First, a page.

The firing of employees should also be treated without bias in all cases. Typically, women are the victims of these gender-motivated terminations and are common occurrences in male-dominated industries. In these industries, women are laid off to appease clients who are more comfortable in dealing with male higher-ups. Non-terminations are also prevalent in these industries especially in instances when an individual is not reprimanded amidst sexual complaints.
Laws Combating Sex Discrimination
Many laws were already put in place to combat these forms of gender discrimination in the workplace and to ensure equality among all employees. These laws encourage identifying and reporting gender discrimination cases and are also for fighting other forms of discrimination.
The California Fair Employment and Housing Act
The California Fair Employment and Housing Act (FEHA) is a state law that protects employees in California against discrimination. Under this law, employees and applicants are protected from several kinds of discrimination such as gender, race, religion, disability, and age to name a few. The FEHA is enforced by the Department of Fair Employment and Housing (DFEH) and applies to employers with five or more employees.
Title VII of the Civil Rights Act of 1964
This federal law protects employees of private, state, and local government employers as well as members of labor organizations, employment agencies, employment unions with 15 or more employees. Similar to the FEHA, Title VII of the Civil Rights Acts of 1964 also prohibits discrimination of race, sex, color, religion, and nationality.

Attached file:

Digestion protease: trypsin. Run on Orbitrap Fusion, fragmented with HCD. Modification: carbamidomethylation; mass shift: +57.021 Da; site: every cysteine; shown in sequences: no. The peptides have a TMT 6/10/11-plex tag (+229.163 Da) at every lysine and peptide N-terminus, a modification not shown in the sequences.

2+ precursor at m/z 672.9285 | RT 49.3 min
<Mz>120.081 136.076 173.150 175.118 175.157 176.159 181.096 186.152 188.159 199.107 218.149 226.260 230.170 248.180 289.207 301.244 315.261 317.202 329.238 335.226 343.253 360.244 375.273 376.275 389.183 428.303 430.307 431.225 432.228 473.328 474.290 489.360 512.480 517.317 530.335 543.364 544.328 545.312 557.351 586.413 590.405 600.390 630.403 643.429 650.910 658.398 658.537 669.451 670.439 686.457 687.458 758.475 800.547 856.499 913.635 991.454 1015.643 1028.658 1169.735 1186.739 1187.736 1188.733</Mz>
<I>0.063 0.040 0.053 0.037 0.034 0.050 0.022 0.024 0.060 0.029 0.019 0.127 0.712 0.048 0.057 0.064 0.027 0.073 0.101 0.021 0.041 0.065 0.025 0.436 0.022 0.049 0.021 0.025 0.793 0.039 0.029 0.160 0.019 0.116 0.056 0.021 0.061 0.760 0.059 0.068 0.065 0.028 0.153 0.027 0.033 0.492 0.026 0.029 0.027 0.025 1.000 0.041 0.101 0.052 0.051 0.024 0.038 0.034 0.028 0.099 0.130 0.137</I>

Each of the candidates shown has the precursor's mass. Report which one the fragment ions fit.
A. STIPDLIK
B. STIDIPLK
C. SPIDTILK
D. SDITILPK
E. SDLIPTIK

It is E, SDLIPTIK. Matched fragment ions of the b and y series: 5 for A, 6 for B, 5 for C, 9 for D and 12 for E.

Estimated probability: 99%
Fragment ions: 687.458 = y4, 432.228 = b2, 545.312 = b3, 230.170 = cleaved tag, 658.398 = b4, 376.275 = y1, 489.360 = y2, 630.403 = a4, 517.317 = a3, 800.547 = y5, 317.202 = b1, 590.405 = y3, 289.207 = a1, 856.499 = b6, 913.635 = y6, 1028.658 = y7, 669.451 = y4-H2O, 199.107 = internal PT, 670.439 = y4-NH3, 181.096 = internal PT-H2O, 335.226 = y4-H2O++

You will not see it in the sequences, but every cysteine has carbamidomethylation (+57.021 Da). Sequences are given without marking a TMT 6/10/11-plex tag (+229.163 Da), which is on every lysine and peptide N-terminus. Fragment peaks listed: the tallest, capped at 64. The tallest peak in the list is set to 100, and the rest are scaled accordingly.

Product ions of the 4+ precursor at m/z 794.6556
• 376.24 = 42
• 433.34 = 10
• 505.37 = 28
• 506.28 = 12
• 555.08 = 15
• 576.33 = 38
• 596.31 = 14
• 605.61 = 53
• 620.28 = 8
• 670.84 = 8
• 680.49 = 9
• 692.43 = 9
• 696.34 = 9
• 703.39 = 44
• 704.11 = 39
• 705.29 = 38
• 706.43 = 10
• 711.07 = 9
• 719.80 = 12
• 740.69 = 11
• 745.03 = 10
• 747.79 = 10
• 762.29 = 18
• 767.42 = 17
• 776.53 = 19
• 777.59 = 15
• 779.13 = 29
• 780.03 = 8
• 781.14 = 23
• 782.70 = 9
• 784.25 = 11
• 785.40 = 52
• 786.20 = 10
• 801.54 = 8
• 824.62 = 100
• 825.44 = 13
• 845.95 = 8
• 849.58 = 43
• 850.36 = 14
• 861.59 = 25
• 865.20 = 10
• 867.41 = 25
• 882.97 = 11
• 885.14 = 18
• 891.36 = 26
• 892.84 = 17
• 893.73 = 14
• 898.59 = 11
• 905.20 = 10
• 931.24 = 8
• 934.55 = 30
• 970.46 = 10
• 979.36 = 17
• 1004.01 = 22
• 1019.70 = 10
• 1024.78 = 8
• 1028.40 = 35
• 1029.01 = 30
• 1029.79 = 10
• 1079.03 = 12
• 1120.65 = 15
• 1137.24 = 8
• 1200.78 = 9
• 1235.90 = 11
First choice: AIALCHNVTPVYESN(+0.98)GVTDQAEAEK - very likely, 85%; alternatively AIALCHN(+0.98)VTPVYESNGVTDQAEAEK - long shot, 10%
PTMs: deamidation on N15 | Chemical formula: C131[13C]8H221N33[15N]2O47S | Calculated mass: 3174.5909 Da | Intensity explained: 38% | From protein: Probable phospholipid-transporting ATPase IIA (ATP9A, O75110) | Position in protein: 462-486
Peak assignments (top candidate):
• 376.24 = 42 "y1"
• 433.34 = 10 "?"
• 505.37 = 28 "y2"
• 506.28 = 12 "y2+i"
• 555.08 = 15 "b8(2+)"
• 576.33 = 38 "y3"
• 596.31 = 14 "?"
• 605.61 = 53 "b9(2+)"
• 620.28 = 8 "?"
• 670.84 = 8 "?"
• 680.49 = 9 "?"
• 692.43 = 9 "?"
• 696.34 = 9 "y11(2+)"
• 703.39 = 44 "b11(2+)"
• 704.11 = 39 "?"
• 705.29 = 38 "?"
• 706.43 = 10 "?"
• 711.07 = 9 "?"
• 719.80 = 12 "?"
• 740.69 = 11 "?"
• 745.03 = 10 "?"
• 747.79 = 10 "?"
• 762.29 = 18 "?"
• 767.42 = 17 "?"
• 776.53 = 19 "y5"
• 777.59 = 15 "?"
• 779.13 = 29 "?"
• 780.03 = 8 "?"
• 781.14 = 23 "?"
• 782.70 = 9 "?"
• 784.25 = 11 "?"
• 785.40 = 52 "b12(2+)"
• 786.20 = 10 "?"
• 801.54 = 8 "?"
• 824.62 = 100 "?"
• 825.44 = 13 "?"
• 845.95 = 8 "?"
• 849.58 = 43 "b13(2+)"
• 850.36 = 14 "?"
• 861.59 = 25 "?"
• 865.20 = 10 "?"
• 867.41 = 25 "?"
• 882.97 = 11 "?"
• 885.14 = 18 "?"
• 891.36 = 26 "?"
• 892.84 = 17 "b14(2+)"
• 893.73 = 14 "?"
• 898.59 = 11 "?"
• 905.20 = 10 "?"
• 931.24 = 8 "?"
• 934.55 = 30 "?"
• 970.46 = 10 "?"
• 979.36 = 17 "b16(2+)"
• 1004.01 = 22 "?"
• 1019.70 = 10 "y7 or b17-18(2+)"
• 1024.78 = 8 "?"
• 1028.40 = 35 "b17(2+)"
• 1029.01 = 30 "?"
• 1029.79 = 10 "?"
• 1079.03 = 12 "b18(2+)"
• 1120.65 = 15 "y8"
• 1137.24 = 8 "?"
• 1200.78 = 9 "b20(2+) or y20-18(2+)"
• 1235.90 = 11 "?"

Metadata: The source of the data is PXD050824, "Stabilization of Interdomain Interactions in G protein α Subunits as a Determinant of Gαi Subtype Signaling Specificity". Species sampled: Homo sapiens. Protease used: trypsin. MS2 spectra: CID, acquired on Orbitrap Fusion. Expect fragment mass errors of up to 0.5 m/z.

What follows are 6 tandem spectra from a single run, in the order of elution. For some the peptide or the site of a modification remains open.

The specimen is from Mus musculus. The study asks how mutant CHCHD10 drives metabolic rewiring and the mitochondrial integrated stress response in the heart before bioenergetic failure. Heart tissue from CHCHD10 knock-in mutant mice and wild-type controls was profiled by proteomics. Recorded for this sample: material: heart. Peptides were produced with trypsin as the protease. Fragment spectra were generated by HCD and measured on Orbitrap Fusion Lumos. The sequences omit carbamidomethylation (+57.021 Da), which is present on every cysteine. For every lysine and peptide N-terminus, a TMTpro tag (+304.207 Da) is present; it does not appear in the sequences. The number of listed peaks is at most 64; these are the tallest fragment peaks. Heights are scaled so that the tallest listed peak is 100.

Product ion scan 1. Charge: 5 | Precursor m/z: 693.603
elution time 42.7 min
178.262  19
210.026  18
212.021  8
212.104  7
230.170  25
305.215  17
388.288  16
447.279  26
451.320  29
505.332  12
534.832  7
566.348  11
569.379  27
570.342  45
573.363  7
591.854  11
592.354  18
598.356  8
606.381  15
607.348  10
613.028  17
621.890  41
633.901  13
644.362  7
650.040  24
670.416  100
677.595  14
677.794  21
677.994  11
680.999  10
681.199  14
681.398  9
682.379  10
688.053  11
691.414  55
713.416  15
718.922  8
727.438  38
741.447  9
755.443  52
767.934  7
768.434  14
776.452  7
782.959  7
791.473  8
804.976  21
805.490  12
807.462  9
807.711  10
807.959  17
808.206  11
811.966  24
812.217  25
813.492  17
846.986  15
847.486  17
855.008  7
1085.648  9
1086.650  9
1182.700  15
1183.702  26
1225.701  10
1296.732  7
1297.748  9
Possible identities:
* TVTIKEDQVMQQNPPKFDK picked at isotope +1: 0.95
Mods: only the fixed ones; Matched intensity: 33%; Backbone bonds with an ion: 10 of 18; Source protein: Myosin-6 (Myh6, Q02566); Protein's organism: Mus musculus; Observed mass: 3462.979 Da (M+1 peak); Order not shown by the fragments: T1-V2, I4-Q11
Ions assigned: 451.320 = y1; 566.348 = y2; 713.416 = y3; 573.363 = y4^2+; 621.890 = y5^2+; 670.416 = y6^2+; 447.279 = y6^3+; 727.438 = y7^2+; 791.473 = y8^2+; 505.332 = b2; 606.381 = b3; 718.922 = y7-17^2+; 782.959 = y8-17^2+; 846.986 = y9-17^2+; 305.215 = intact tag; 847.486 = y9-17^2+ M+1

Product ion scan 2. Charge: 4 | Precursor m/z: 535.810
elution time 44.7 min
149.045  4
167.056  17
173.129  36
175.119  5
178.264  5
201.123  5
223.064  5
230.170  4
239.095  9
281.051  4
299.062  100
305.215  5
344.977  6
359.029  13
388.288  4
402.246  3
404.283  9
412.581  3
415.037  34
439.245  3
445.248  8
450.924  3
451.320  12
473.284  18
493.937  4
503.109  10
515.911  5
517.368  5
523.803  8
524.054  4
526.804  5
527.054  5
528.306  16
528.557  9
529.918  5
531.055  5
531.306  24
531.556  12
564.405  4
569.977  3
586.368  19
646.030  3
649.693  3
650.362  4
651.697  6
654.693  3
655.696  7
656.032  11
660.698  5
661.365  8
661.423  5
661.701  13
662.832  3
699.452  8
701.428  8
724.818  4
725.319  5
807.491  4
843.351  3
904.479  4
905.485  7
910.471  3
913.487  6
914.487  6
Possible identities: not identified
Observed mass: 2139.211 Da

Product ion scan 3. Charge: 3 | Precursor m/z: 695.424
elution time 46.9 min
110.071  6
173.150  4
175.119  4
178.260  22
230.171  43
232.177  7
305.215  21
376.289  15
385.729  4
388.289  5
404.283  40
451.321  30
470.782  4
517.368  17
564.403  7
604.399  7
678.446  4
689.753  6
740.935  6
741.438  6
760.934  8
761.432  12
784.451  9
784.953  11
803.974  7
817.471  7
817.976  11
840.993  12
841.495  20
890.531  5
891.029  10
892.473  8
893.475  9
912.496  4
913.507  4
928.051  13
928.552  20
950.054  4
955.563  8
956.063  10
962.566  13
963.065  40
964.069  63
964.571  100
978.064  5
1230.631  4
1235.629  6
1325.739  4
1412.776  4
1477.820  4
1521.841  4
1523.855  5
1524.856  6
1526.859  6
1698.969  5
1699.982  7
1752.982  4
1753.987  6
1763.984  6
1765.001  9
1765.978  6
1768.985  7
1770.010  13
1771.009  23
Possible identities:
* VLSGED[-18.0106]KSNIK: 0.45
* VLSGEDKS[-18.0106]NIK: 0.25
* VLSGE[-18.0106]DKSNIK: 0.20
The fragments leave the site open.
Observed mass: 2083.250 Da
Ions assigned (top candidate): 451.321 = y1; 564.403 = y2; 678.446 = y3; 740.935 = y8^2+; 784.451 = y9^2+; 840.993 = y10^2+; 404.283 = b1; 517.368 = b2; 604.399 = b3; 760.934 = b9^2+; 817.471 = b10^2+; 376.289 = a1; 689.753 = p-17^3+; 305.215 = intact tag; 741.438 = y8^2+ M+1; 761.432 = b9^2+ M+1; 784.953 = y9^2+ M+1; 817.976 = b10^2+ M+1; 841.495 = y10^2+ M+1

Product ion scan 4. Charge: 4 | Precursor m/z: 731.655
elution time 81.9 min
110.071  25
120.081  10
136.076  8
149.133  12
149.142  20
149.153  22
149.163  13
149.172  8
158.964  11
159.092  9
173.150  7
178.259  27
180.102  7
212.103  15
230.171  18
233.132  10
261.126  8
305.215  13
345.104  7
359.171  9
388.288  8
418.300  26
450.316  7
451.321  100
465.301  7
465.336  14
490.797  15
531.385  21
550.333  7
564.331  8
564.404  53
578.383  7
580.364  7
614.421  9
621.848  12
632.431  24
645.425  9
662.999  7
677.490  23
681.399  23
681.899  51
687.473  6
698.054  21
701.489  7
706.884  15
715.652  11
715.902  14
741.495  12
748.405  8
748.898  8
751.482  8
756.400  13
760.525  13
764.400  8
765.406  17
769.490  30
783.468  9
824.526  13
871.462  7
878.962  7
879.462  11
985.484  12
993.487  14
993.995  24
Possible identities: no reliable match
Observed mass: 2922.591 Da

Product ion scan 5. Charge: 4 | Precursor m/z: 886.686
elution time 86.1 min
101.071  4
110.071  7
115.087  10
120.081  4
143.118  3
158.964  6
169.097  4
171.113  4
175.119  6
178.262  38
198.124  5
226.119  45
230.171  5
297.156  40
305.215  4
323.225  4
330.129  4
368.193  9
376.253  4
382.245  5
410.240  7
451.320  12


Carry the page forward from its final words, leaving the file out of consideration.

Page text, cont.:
Fighting Gender Discrimination
Fighting gender discrimination is always the right course of action since robust and comprehensive laws are already in place to support claims. Upon experiencing what you believe is gender discrimination, it is important to write down what happened along with the specifics such as the time, dates, places, people, and possible witnesses. Taking note of the details of the incident are important evidence should you file a case. Below are some of the avenues a gender discrimination victim may take.
Report to Your Human Resources Officer
In most cases, companies have personnel manuals that explicitly state the prohibition of discrimination. Consider reporting sex discrimination incidents to your human resources officer if possible.
When reporting to your human resources officer, it’s important to submit a written report of your complaint as well as write down your company’s response to it. Copies of sent and received emails, text messages, as well as recorded voice messages, are important to keep as they might prove useful in the future.
File a Complaint With a Government Agency
When you think that your company’s internal actions did not solve the problem or did not help you in any way, bring these workplace sex discrimination allegations to government agencies such as the Equal Employment Opportunity Commission (EEOC) or the FEHA.
Keep in mind that under federal law, a complaint with the EEOC should be filed within 300 days of the discriminatory act. Furthermore, filing a complaint with the proper government agencies is also required if you decide to file a lawsuit against your employer.
File a Lawsuit
Most laws first require a formal complaint with the proper government agencies before a lawsuit can be filed. If cases are won, claims that can be attained are money damages and reforms to the gender discriminatory working conditions of the company. You may also retrieve your job if you were previously fired or forced out on leave. Therefore to have an excellent chance to win a gender discrimination lawsuit, it is important to have experienced gender law attorneys aiding you throughout the process.